Ac­cess to low-cost lend­ing re­mains the big­gest

Irish Independent - Farming - - FINANCE - JIM McCLEANE

AF­TER en­dur­ing ex­treme weather con­di­tions and the risk of a hard Brexit in­creas­ing, the agri-sec­tor will be anx­ious Min­is­ter for Fi­nance Paschal Dono­hoe will not in­tro­duce any mea­sures in to­day’s Bud­get that will add to the dif­fi­cul­ties al­ready be­ing faced by them.

This year the Min­is­ter is ex­pected to have a lit­tle over €1bn to spend on a mix­ture of in­creased spend­ing on services and tax cuts, so the room for mak­ing sig­nif­i­cant tax changes is lim­ited.

He also has to be care­ful not to do any­thing that causes an al­ready ex­pand­ing econ­omy to over­heat. In that con­text, any tax changes for the agri-sec­tor are un­likely to be sig­nif­i­cant and lim­ited to changes that af­fect tax­pay­ers in gen­eral. But if the funds were avail­able, what could the Min­is­ter do for the sec­tor this af­ter­noon?

In­come vo­latil­ity is an on-go­ing chal­lenge faced by farm­ers and the ex­ten­sion of the in­come av­er­ag­ing pe­riod with an opt-out fa­cil­ity was a wel­come in­tro­duc­tion. Changes that would im­prove the flex­i­bil­ity of the in­come av­er­ag­ing sys­tem would be an in­crease in the num­ber of opt-outs and the re­moval of the ex­clu­sion for farm­ers that have in­come from other sources or in in­ter­est in com­pa­nies.

An­other op­tion for help­ing to deal with the is­sue of in­come vo­latil­ity would be the in­tro­duc­tion of a de­posit type scheme. Typ­i­cally the scheme al­lows a farmer to set aside an el­e­ment of prof­its in a good year and draw those funds down in a dif­fi­cult year with tax be­ing paid only when the funds are drawn down. Such schemes, which have been in­tro­duced in a num­ber of coun­tries, would pro­vide a more tar­geted and in­di­vid­u­alised in­come vo­latil­ity mea­sure for farm­ers.

It seems that ev­ery year, the Min­is­ter an­nounces an­other short ex­ten­sion of the gen­eral stock re­lief pro­vi­sion. This has been a fea­ture of the tax­a­tion of farm prof­its for many years and it would be a sim­ple change to the leg­is­la­tion to in­tro­duce stock re­lief on a per­ma­nent ba­sis. Both the gen­eral scheme of stock re­lief and the en­hanced ver­sion of stock re­lief for young trained farm­ers are due to ex­pire on De­cem­ber 31, 2018. It is to be hoped that both will be ex­tended.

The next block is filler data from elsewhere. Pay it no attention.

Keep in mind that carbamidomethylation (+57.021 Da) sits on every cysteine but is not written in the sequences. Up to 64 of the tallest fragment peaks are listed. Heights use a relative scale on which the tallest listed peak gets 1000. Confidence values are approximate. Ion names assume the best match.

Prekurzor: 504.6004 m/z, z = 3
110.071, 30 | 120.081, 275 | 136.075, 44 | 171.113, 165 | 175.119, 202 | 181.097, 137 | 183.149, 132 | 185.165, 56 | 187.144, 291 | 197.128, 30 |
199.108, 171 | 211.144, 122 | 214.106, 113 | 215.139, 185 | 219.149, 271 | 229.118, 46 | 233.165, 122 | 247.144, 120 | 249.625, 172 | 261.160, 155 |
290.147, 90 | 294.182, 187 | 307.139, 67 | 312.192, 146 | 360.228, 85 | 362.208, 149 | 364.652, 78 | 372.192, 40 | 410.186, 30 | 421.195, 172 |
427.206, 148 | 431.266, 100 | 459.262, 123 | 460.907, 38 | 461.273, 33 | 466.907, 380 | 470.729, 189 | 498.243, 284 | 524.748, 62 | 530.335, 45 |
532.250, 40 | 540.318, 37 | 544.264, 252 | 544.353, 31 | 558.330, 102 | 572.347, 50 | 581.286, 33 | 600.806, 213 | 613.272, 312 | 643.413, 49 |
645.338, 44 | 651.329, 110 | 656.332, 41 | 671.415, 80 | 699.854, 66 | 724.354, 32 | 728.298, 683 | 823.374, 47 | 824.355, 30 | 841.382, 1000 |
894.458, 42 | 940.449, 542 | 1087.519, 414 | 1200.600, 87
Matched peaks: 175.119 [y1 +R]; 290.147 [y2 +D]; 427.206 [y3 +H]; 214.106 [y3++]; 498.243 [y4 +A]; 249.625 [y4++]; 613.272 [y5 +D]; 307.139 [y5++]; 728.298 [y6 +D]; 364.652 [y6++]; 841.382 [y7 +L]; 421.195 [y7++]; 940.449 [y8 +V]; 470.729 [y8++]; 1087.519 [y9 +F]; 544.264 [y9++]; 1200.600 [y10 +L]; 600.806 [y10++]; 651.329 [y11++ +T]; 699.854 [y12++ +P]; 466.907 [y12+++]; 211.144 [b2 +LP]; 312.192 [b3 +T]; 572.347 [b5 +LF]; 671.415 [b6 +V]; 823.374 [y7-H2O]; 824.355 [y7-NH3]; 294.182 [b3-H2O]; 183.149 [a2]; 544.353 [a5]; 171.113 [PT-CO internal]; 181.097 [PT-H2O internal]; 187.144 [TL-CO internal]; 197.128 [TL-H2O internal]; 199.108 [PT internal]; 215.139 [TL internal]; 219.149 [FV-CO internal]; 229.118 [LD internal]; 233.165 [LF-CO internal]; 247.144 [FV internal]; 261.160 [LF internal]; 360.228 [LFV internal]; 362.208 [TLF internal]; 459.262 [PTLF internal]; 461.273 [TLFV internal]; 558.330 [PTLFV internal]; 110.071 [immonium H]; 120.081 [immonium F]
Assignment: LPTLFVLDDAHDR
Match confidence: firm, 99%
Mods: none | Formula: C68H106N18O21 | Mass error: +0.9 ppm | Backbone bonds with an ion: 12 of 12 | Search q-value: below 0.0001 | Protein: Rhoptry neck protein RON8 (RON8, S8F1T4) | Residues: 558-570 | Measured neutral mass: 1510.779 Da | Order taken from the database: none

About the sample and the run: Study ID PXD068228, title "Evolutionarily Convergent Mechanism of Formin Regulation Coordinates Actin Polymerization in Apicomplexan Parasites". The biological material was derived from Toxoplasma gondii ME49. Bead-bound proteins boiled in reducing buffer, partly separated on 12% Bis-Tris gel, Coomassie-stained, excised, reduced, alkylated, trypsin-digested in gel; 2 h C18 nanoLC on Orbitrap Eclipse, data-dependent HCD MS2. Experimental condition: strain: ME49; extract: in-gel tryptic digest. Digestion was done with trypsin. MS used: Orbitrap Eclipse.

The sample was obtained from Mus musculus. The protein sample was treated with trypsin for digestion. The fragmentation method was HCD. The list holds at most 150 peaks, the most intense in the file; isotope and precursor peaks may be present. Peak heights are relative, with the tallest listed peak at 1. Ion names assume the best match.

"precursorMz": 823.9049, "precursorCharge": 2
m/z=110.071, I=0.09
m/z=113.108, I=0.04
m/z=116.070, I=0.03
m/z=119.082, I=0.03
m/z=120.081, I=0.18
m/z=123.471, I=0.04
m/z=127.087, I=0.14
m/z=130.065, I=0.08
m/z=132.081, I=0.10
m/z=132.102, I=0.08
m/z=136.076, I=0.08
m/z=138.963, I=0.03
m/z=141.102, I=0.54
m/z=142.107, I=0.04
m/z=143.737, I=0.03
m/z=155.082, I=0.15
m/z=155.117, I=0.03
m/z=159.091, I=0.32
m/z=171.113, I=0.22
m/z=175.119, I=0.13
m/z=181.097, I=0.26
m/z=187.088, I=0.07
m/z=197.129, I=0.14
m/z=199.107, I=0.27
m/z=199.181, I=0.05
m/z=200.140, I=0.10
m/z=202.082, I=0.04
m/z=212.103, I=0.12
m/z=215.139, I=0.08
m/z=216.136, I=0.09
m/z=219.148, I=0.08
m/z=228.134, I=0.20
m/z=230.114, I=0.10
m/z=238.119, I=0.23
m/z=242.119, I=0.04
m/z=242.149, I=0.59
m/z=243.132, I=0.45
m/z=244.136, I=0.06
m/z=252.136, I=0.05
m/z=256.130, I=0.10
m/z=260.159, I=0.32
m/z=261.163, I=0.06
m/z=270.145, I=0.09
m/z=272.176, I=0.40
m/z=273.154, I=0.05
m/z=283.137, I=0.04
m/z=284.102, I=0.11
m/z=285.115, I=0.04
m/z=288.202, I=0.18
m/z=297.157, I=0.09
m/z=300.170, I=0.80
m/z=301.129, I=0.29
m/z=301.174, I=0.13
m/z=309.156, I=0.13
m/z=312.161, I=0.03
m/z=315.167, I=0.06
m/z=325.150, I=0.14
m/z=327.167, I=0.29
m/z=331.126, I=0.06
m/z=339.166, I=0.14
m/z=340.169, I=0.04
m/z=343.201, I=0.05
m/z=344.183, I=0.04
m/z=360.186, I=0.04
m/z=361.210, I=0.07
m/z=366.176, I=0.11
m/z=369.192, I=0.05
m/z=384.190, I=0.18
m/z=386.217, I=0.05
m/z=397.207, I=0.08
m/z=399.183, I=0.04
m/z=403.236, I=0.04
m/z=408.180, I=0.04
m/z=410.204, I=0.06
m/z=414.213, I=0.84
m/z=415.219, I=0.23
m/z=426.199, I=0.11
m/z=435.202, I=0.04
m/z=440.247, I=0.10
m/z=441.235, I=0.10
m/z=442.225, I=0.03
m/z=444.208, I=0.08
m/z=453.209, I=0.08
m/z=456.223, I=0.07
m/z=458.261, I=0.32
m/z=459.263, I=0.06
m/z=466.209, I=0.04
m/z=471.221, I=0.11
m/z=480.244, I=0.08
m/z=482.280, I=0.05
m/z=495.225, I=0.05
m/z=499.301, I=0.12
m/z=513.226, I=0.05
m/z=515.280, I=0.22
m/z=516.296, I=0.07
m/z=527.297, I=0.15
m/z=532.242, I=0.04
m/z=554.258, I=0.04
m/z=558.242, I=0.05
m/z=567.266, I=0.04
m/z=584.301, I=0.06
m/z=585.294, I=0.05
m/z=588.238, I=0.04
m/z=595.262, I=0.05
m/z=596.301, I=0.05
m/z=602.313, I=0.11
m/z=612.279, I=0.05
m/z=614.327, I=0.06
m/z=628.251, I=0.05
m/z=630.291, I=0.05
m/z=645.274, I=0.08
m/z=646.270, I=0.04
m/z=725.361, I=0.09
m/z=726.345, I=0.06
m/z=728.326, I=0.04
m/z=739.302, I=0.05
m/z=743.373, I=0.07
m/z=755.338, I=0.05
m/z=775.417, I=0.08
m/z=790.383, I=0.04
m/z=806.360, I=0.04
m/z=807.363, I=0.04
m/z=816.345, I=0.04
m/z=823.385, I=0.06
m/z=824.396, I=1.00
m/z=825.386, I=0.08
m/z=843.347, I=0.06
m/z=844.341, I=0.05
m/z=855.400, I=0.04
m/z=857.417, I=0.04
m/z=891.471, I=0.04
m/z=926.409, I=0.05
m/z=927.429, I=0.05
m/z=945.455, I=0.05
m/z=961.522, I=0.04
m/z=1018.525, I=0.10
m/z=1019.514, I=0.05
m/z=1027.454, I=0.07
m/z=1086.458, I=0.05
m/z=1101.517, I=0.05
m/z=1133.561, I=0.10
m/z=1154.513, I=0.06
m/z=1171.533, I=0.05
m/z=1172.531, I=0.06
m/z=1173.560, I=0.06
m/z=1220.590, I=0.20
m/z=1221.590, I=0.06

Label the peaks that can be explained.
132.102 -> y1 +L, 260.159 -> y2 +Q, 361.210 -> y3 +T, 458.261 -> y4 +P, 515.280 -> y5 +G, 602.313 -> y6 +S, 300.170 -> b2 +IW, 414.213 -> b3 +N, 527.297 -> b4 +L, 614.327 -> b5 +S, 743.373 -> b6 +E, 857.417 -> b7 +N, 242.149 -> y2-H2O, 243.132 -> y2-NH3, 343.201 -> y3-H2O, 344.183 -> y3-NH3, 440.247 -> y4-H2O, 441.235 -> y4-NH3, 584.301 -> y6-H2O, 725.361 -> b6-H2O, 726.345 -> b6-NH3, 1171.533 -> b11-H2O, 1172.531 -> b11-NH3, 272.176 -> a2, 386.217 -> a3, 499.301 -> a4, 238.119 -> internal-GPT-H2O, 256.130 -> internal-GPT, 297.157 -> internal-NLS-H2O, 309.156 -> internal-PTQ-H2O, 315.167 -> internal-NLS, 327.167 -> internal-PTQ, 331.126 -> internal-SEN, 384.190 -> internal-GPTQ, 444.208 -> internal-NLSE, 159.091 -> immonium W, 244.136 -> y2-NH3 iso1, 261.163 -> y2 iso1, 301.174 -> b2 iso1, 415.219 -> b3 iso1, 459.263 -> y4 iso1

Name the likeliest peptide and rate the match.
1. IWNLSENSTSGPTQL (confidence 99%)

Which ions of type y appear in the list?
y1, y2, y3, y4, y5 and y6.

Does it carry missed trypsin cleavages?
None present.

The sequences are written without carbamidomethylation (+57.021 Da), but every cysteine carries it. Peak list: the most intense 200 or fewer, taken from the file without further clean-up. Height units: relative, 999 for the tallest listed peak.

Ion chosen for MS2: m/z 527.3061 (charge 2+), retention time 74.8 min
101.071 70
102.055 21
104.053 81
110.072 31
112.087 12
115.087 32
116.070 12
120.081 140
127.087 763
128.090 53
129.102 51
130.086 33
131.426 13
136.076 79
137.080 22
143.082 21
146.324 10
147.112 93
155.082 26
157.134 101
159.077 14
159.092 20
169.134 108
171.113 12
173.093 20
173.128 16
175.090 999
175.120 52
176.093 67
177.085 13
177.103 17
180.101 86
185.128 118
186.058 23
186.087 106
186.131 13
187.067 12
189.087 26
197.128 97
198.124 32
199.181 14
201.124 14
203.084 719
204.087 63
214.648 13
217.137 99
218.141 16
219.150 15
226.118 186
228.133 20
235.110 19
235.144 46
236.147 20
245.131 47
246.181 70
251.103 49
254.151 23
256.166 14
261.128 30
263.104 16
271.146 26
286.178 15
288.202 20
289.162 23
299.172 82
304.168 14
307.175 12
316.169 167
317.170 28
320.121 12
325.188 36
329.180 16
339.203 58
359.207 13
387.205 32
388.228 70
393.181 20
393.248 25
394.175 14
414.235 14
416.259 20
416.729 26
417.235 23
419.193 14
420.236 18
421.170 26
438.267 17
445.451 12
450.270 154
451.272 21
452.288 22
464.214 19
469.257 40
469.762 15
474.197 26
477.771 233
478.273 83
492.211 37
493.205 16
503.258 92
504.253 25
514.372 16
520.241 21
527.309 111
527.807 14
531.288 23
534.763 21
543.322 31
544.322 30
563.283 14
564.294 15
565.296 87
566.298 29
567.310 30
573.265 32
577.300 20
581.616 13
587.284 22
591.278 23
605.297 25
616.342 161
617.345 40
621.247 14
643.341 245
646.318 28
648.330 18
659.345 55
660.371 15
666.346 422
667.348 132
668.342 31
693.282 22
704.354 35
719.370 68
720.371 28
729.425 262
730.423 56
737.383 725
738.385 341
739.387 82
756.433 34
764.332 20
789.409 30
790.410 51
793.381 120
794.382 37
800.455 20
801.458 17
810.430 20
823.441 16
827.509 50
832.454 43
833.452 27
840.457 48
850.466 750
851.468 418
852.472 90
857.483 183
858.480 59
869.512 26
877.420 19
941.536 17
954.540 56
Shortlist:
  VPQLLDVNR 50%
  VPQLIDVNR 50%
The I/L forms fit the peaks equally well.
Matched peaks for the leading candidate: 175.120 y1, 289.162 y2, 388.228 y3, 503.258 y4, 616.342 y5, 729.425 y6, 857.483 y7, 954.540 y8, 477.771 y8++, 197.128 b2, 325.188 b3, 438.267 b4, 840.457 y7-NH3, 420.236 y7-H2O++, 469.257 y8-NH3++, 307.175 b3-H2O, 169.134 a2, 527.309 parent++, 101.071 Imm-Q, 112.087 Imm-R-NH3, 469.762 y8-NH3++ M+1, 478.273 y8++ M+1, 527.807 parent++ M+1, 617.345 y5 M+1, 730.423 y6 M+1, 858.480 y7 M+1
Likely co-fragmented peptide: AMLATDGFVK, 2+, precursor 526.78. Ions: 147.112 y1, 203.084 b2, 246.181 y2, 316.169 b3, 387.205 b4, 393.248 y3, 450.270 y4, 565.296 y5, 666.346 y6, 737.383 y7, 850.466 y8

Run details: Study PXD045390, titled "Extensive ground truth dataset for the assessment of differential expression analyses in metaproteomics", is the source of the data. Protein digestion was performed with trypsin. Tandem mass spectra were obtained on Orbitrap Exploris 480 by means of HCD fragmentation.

Other mea­sures the Min­is­ter might con­sider would be: ÷ ex­tend­ing the lease ex­emp­tion pro­vi­sions to in­clude land leased to rel­a­tives;

÷en­hanced cap­i­tal al­lowances for spec­i­fied equip­ment de­signed to im­prove en­vi­ron­men­tal pro­tec­tion (sim­i­lar to the scheme for al­lowances for spec­i­fied en­ergy ef­fi­cient equip­ment); ÷ in­crease the earned in­come credit above its cur­rent limit of €1,150.

Tax mea­sures can also be used as an in­cen­tive to achieve pol­icy ob­jec­tives. It is cur­rent pol­icy to en­cour­age the trans­fer of fam­ily farm en­ter­prises to the next gen­er­a­tion of younger trained farm­ers. To con­tinue with this in­cen­tive, mea­sures that would be wel­come in­clude: ÷ a com­mit­ment from Min­is­ter Dono­hoe to re­tain­ing re­tire­ment re­lief from Cap­i­tal Gains Tax (CGT) and the agri­cul­tural re­lief from Cap­i­tal Ac­qui­si­tions Tax (CAT). These re­liefs are cru­cial in en­cour­ag­ing the life­time trans­fer of the fam­ily farm to the next gen­er­a­tion with­out the need to sell part of the farm en­ter­prise to pay a tax bill.

÷ a re­duc­tion in the cur­rent 6pc rate of stamp duty on trans­fers of non-res­i­den­tial prop­erty. While that is re­duced for trans­fers be­tween blood rel­a­tives and for ac­qui­si­tions by some young trained farm­ers, it is a huge dis­in­cen­tive where a farmer wishes to ac­quire ad­di­tional land to ex­pand his/her farm­ing en­ter­prise but can­not avail of these re­liefs;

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